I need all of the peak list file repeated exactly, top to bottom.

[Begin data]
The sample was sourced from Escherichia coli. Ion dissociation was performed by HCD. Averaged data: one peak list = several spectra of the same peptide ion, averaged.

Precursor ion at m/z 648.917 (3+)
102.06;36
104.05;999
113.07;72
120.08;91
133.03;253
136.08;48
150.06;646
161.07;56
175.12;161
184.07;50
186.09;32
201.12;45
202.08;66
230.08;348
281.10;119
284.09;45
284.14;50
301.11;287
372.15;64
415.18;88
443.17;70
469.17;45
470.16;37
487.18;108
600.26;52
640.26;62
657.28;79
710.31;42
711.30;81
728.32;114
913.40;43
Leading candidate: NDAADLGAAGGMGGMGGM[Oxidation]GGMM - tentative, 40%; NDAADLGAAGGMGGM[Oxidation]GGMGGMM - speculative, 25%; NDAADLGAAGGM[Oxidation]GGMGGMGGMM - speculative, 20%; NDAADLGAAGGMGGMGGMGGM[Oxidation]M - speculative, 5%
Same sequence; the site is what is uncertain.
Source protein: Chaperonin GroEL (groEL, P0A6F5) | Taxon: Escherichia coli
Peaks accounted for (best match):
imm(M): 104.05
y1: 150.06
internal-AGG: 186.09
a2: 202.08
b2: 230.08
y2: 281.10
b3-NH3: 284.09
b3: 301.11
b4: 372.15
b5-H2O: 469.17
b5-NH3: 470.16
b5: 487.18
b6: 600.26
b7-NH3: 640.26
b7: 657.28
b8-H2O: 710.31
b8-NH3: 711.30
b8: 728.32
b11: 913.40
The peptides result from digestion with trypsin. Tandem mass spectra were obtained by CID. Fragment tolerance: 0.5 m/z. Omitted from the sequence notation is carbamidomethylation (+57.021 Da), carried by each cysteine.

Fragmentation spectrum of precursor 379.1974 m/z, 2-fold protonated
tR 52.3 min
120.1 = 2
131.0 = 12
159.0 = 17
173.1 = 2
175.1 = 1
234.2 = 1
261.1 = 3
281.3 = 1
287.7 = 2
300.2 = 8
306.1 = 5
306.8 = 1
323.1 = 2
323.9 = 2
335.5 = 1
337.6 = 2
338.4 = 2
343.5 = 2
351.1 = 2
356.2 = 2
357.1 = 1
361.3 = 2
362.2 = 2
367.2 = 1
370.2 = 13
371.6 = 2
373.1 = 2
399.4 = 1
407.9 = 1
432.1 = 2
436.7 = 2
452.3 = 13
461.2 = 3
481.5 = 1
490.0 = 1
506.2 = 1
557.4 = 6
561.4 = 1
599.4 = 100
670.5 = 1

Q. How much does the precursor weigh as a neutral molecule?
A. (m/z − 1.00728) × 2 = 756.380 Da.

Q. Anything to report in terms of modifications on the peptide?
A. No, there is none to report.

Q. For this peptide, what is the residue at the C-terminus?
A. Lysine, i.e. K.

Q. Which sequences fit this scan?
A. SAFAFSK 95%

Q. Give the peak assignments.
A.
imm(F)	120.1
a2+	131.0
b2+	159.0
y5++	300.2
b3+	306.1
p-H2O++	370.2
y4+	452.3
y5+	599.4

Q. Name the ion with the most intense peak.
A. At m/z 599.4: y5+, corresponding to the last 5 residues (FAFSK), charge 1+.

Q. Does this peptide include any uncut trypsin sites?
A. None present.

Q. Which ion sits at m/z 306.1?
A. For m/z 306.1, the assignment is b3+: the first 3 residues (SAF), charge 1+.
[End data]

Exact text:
The sample was sourced from Escherichia coli. Ion dissociation was performed by HCD. Averaged data: one peak list = several spectra of the same peptide ion, averaged.

Precursor ion at m/z 648.917 (3+)
102.06;36
104.05;999
113.07;72
120.08;91
133.03;253
136.08;48
150.06;646
161.07;56
175.12;161
184.07;50
186.09;32
201.12;45
202.08;66
230.08;348
281.10;119
284.09;45
284.14;50
301.11;287
372.15;64
415.18;88
443.17;70
469.17;45
470.16;37
487.18;108
600.26;52
640.26;62
657.28;79
710.31;42
711.30;81
728.32;114
913.40;43
Leading candidate: NDAADLGAAGGMGGMGGM[Oxidation]GGMM - tentative, 40%; NDAADLGAAGGMGGM[Oxidation]GGMGGMM - speculative, 25%; NDAADLGAAGGM[Oxidation]GGMGGMGGMM - speculative, 20%; NDAADLGAAGGMGGMGGMGGM[Oxidation]M - speculative, 5%
Same sequence; the site is what is uncertain.
Source protein: Chaperonin GroEL (groEL, P0A6F5) | Taxon: Escherichia coli
Peaks accounted for (best match):
imm(M): 104.05
y1: 150.06
internal-AGG: 186.09
a2: 202.08
b2: 230.08
y2: 281.10
b3-NH3: 284.09
b3: 301.11
b4: 372.15
b5-H2O: 469.17
b5-NH3: 470.16
b5: 487.18
b6: 600.26
b7-NH3: 640.26
b7: 657.28
b8-H2O: 710.31
b8-NH3: 711.30
b8: 728.32
b11: 913.40
The peptides result from digestion with trypsin. Tandem mass spectra were obtained by CID. Fragment tolerance: 0.5 m/z. Omitted from the sequence notation is carbamidomethylation (+57.021 Da), carried by each cysteine.

Fragmentation spectrum of precursor 379.1974 m/z, 2-fold protonated
tR 52.3 min
120.1 = 2
131.0 = 12
159.0 = 17
173.1 = 2
175.1 = 1
234.2 = 1
261.1 = 3
281.3 = 1
287.7 = 2
300.2 = 8
306.1 = 5
306.8 = 1
323.1 = 2
323.9 = 2
335.5 = 1
337.6 = 2
338.4 = 2
343.5 = 2
351.1 = 2
356.2 = 2
357.1 = 1
361.3 = 2
362.2 = 2
367.2 = 1
370.2 = 13
371.6 = 2
373.1 = 2
399.4 = 1
407.9 = 1
432.1 = 2
436.7 = 2
452.3 = 13
461.2 = 3
481.5 = 1
490.0 = 1
506.2 = 1
557.4 = 6
561.4 = 1
599.4 = 100
670.5 = 1

Q. How much does the precursor weigh as a neutral molecule?
A. (m/z − 1.00728) × 2 = 756.380 Da.

Q. Anything to report in terms of modifications on the peptide?
A. No, there is none to report.

Q. For this peptide, what is the residue at the C-terminus?
A. Lysine, i.e. K.

Q. Which sequences fit this scan?
A. SAFAFSK 95%

Q. Give the peak assignments.
A.
imm(F)	120.1
a2+	131.0
b2+	159.0
y5++	300.2
b3+	306.1
p-H2O++	370.2
y4+	452.3
y5+	599.4

Q. Name the ion with the most intense peak.
A. At m/z 599.4: y5+, corresponding to the last 5 residues (FAFSK), charge 1+.

Q. Does this peptide include any uncut trypsin sites?
A. None present.

Q. Which ion sits at m/z 306.1?
A. For m/z 306.1, the assignment is b3+: the first 3 residues (SAF), charge 1+.